Google AdWords: Writing The Perfect Ad (Part Two)
Writing tight, compelling Adwords copy is one of the biggest challenges of Google AdWords. Other forms of advertising give substantially more room to convey your company’s message. But AdWords simply isn’t built for drawn-out sales pitches.
Here’s a bonus Cheat Sheet on Expanded Text Ads:
That’s too little room for carelessness, but more than enough to pique your prospects’ interests — if you know what you’re doing. Here, we’ll look at eight tips for writing lean, compelling ads that grab attention and boost conversions.
- People are easily attracted by what they’re looking for — that’s why you should always test including your target keyword in your ad copy. Though why not go further? People don’t use Google looking for keywords, do they? No, they go online looking for answers. They have needs that must be met. If you can write an ad that promises to meet their needs, then you’ll likely get their clicks.
- Wield the Fear of Missing Out. If you’re looking to make a purchase, then what’s worse than missing out on the best deal? The fear of missing out — known as loss aversion — is a powerful motivating factor that you can use to your advantage.
- Create a Strong Call to Action: A call to action, or CTA, is the part of your ad that tells your reader what to do. And by that, we don’t mean telling the user to click your ad (that would be against the AdWords terms of service). The CTA is where you say “order today!” or “request a free quote.”
- Timeliness Is Important: Breaking news is always more exciting than old news. It’s fresh. It just happened. It’s way more relevant to the here and now. Bring that same sense of timeliness to your ads with references to the month or season. Say how many customers you served the month before, or mention a big seasonal sale. Don’t hesitate to invoke the holidays if they’re relevant to your ads.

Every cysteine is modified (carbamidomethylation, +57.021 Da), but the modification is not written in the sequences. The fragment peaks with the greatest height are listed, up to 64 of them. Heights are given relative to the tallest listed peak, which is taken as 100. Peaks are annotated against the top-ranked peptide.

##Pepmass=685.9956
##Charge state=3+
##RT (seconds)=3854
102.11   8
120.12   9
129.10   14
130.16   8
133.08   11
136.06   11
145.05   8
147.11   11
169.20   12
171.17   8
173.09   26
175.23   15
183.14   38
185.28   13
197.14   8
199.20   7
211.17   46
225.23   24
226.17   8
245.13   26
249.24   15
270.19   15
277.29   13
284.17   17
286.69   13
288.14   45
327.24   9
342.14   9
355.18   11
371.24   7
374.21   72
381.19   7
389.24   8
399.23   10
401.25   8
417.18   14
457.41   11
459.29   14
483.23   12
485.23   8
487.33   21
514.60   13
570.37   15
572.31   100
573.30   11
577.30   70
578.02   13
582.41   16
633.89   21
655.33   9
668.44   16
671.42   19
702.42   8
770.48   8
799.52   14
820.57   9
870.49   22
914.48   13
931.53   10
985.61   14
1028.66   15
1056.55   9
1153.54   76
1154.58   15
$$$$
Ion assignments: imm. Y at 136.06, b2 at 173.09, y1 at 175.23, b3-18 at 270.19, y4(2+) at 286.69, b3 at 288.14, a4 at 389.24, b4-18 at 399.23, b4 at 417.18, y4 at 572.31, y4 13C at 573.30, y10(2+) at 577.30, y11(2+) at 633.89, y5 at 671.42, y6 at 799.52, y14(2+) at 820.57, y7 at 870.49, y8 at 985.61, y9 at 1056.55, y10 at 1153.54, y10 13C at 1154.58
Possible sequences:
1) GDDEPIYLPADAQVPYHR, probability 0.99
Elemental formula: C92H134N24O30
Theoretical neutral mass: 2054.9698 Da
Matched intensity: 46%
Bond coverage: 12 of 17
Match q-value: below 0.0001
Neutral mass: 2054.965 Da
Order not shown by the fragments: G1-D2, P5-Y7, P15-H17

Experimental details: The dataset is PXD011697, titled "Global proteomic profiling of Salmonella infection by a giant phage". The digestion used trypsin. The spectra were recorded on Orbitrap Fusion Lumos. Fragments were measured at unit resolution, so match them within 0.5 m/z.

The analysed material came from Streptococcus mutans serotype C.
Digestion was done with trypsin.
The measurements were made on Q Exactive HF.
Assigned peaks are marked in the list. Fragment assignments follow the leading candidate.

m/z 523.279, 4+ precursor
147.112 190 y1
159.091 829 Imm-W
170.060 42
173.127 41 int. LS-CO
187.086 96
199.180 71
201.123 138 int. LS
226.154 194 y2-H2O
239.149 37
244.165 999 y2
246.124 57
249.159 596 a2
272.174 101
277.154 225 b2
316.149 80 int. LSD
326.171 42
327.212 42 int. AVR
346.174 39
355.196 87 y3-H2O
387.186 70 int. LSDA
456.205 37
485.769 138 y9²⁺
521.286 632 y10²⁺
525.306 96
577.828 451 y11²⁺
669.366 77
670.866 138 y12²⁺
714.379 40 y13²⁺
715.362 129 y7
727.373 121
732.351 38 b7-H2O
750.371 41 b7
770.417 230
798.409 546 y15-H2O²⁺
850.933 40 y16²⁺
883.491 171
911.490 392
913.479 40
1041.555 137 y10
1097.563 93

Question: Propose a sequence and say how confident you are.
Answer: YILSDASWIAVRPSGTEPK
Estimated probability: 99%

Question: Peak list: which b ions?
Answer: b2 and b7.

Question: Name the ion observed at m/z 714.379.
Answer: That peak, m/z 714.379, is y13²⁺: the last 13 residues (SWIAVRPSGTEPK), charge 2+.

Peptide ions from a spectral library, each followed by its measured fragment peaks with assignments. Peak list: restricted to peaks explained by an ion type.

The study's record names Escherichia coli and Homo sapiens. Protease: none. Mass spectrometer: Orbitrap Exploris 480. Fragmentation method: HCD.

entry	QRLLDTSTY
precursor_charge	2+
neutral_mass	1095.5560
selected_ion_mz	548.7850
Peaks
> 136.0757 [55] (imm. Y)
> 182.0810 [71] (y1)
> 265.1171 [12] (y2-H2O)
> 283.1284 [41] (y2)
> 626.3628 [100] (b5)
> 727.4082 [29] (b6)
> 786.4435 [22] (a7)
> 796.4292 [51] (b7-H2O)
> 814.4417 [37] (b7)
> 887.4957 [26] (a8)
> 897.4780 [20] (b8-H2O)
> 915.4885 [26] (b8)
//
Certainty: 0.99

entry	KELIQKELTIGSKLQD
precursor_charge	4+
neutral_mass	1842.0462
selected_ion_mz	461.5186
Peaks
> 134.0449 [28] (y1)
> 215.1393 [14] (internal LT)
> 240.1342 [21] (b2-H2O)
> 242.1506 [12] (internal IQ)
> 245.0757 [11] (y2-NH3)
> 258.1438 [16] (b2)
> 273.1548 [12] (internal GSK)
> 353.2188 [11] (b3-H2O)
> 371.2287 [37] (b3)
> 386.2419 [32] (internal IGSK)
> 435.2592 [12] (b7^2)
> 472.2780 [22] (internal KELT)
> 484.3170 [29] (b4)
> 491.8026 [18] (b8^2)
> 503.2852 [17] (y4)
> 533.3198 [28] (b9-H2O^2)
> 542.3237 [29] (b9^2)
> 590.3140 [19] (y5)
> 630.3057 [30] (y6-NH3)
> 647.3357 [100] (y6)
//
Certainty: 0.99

- Specific Details Stick: Specific information is more trustworthy than vague information. Don’t hesitate to list the nitty gritty about your inventory, sale prices, customers served or even how many positive reviews you have. The more specific you are, the more credibility you’ll receive, and credibility leads to more traffic and sales.
- Geo-target Your Campaigns (With Phone Numbers). Use a local phone number whenever possible if you’re offering a local product or service. Or, if you do market to audiences from out of your area, consider making separate geo-targeted campaigns with appropriate local phone numbers in each. People are much more likely to dial a local phone number when looking for a local product or service.
- Stay Focused: With so little room to write your ads, it’s important to make every character count — and that’s infinitely easier with simple, focused campaigns. This tip applies to almost everything you’ll do in AdWords.
Never create catch-all campaigns or ad groups that send visitors to your website’s home page. Instead create laser targeting campaigns focused on a single product or service.
Bonus Tip: Test everything!
Never settle on a single version of ad copy, even when you find something that works. You should always be testing new versions of your ads to find new ways to attract customers. Just set your test ads to display less often than your proven ads. Testing is the only way you’ll ever improve the many components of your AdWords campaigns.
Also, testing new ad copy carries the added benefit of connecting with customers who might not have responded to your more established ad. Experiment with different calls to action, various product or service details or even references to different cities in geo-targeted campaigns. The more you test, the more you’ll know.
Writing compelling ad copy isn’t easy. You’ll go through some trial and error. And just when you find an ad that converts really well, chances are you’ll launch a new sale or product line that requires starting over again. Keep your ads focused, be direct with your customers and highlight the most specific, relevant details. In time, you’ll wonder why you ever needed more space!
The main objective with your ad writing is to never stop testing. The ad that does well one week for you inside your AdWords account may be copied by a competitor, so always stay vigilant and watch what other trends are in your niche.
What have I missed here? What tips do you have for writing great ads?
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About Phil Adair
Phil Adair is the host of one of the most downloaded online marketing podcasts on the internet (go here to subscribe and listen to The Online Marketing Strategies Show.)